For many (though not all) of my e-books, I have the option to put them on sale for seven days, several times a year. One of those weeks is starting today, June 13, 2015, I think at 8 a.m. (If you are reading this after June 20, 2015, this particular sale is over but the regular prices of all of these books are still affordable.)
These are Kindle countdown sales. The way they work is that the prices of the books are at their very lowest (99 cents) on the first day, then gradually increase over the course of the week to their usual list price. The sale is ongoing at both the US and the UK Amazon sites.
Most people value honesty. They want to tell the truth. They also value kindness. Sometimes, though, honesty and kindness collide. That happens when telling the truth would be hurtful, but being kind involves telling a lie. How do people negotiate this clash of noble intentions?
Once upon a time, my primary professional interest was in the psychology of deceiving and detecting deceit. I wrote about that in “My previous life as a deception researcher.” Now my passion is the study (and practice!) of single life. But I continue to get questions about deception. So I have compiled here many of my blog posts about lying and detecting lies. You can find many of these, plus some other writings, in the book, The Psychology of Lying and Detecting Lies. If you are interested in my other books about deception, you can find links here. (You may need to scroll down to find the books about deception.)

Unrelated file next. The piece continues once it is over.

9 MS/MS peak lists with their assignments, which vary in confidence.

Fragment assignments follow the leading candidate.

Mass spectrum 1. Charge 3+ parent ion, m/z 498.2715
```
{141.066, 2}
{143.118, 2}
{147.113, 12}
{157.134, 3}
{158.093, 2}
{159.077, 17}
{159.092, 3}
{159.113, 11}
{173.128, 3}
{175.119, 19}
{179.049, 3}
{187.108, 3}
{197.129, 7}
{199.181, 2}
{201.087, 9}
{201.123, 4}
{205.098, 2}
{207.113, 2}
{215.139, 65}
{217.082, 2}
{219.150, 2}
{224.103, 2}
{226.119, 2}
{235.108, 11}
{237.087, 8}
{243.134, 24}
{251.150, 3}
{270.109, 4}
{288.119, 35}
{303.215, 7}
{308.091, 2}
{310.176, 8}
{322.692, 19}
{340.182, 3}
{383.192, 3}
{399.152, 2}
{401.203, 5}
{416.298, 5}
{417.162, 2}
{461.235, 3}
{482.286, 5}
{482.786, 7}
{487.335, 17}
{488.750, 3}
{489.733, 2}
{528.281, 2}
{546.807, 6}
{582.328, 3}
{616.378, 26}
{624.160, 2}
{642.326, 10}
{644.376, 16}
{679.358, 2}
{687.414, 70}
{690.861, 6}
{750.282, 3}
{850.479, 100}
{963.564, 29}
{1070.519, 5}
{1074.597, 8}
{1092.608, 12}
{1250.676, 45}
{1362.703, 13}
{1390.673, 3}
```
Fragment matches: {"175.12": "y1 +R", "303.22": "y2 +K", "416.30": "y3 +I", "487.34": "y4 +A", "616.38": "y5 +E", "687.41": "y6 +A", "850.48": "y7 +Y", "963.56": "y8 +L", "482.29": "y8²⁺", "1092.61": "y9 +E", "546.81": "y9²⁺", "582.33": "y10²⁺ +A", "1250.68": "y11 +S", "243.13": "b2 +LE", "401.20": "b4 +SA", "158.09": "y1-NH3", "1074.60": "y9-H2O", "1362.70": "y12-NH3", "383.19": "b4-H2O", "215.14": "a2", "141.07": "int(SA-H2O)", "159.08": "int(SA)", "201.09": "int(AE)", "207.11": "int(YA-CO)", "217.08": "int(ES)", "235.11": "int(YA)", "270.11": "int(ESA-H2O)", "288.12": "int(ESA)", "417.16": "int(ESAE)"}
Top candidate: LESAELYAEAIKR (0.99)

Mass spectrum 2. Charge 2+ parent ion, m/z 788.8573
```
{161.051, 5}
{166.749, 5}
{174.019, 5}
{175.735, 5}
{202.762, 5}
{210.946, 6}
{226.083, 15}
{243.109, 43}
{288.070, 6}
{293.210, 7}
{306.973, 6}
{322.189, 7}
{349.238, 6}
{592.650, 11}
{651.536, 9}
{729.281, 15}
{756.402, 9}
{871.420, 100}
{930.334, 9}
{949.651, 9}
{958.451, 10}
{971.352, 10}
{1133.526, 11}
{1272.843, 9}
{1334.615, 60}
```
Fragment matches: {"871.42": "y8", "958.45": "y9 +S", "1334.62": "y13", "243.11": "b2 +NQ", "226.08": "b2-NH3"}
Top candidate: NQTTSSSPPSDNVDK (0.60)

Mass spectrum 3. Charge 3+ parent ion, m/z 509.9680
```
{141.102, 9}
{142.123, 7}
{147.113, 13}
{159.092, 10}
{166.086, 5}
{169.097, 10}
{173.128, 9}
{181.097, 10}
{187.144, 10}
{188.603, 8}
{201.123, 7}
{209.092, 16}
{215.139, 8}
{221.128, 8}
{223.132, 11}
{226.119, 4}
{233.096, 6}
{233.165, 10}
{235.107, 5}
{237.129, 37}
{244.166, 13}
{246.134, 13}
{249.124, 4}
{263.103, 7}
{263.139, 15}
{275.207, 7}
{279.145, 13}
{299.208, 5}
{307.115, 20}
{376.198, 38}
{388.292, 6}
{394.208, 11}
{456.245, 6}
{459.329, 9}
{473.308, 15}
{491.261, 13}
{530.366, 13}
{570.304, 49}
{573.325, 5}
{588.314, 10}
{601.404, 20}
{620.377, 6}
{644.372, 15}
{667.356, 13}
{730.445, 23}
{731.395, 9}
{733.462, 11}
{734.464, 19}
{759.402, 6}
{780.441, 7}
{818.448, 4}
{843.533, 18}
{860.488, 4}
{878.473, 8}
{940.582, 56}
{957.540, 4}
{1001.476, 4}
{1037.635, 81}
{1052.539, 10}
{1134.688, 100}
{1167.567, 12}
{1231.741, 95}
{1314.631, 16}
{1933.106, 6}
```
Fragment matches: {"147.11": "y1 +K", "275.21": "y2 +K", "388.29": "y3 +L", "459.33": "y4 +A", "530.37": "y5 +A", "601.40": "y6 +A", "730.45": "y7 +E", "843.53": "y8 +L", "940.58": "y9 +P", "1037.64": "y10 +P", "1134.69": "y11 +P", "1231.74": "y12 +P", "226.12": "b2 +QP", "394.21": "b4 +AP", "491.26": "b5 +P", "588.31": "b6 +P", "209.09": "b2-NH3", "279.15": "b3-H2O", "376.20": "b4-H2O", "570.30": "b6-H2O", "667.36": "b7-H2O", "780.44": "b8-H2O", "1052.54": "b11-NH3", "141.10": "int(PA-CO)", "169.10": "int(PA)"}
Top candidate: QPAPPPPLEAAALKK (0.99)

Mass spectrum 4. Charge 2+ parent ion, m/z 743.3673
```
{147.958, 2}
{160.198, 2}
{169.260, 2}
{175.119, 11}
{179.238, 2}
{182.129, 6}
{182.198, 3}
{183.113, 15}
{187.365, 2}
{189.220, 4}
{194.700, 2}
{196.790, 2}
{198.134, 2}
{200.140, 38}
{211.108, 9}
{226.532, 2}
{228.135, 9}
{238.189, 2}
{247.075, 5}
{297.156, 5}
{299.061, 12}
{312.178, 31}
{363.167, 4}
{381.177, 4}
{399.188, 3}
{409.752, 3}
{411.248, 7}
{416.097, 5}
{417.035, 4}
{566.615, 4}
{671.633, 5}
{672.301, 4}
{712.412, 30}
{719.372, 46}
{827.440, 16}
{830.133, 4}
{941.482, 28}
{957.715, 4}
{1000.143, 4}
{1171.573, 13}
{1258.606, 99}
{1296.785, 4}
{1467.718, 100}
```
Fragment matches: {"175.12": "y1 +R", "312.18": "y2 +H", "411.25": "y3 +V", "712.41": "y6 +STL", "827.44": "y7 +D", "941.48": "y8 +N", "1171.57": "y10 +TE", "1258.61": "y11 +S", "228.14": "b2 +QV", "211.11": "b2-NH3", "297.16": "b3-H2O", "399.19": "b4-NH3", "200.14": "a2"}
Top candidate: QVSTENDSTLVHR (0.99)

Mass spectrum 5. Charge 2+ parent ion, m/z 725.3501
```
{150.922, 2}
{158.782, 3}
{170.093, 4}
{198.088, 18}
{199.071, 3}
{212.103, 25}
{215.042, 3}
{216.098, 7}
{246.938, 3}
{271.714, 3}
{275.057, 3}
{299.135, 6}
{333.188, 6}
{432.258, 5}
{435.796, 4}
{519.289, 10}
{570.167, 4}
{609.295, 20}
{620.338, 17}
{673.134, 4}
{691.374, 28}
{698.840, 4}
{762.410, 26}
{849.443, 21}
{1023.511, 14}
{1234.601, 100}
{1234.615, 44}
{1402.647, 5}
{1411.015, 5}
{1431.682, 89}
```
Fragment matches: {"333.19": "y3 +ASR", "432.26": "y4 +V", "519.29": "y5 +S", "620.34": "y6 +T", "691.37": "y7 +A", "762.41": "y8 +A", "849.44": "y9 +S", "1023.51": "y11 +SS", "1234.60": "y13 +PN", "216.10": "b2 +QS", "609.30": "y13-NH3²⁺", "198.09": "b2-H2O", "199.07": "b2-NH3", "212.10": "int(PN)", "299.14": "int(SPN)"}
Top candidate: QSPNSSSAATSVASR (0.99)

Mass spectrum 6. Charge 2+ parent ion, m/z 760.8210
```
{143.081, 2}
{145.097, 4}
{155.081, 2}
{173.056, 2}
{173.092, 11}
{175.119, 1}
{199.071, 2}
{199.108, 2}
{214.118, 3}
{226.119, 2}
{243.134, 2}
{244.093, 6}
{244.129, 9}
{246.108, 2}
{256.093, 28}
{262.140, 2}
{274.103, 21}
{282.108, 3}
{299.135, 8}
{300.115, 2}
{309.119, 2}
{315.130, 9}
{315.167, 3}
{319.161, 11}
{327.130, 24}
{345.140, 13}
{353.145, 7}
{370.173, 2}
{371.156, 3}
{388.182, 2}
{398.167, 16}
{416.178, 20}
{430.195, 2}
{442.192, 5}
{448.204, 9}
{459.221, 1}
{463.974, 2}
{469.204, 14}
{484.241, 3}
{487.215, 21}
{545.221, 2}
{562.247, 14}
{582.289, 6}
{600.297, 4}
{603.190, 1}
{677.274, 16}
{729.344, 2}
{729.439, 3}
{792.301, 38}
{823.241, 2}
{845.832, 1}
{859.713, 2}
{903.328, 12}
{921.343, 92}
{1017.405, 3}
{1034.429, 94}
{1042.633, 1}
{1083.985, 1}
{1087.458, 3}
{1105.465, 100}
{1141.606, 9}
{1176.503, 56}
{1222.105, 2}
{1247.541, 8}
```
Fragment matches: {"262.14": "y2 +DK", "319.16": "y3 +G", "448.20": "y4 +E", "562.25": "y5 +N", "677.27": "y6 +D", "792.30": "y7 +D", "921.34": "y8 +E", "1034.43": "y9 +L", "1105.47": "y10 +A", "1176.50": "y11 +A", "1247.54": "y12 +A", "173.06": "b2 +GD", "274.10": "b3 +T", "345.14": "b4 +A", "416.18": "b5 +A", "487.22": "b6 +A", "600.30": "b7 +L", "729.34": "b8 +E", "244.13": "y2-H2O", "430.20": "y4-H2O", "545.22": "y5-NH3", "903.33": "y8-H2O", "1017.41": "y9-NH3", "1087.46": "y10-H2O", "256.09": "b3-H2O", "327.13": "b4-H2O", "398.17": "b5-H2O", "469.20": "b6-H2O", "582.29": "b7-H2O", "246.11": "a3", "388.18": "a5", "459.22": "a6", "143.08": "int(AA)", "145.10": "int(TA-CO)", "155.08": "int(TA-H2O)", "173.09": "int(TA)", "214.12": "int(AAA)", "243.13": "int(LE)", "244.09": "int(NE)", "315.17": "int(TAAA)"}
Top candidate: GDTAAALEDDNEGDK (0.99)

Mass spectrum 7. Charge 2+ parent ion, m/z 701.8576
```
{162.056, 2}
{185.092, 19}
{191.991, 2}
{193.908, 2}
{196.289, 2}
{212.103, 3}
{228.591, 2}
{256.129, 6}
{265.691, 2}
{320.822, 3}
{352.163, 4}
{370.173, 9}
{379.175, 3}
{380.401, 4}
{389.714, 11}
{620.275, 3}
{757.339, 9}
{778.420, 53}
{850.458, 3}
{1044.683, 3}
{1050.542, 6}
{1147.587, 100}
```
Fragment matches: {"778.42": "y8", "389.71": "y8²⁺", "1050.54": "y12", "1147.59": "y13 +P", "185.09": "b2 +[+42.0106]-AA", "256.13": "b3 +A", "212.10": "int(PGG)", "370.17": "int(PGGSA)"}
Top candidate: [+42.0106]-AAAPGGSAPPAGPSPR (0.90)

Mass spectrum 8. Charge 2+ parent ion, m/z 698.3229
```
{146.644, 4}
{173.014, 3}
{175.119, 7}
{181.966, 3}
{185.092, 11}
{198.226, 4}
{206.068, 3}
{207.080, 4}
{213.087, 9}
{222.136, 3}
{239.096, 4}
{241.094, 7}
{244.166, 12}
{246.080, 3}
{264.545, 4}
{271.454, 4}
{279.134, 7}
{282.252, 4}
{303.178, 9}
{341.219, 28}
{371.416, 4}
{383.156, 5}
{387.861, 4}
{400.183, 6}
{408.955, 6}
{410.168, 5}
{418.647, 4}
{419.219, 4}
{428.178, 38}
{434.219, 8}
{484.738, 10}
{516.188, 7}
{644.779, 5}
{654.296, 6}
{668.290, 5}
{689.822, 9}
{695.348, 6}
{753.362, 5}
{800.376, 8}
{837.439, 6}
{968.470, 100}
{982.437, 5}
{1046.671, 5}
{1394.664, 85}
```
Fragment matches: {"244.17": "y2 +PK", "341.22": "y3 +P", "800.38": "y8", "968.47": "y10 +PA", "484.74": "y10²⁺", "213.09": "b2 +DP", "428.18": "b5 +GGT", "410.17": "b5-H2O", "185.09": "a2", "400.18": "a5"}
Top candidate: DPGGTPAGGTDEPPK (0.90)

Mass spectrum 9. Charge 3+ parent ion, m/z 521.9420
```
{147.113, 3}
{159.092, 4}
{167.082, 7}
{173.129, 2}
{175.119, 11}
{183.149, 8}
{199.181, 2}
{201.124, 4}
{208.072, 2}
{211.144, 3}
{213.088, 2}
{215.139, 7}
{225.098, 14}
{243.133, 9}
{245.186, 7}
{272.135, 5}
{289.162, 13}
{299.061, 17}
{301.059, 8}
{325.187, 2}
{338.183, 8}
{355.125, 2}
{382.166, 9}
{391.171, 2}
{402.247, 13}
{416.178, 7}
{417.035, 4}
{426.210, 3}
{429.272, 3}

Recently, I went to a talk here at UC Santa Barbara by a communications scholar who studies deception. When he got to one of the puzzling aspects of the available research on deception, he said that thinking about it kept him up at night.
Much as I love Dexter, the charming serial killer on the TV show with the same name, I was skeptical when I was asked to read an advance copy of a book of essays by philosophers. Sure, I had edited my own book of essays about Dexter, but that was different – the contributors were psychologists.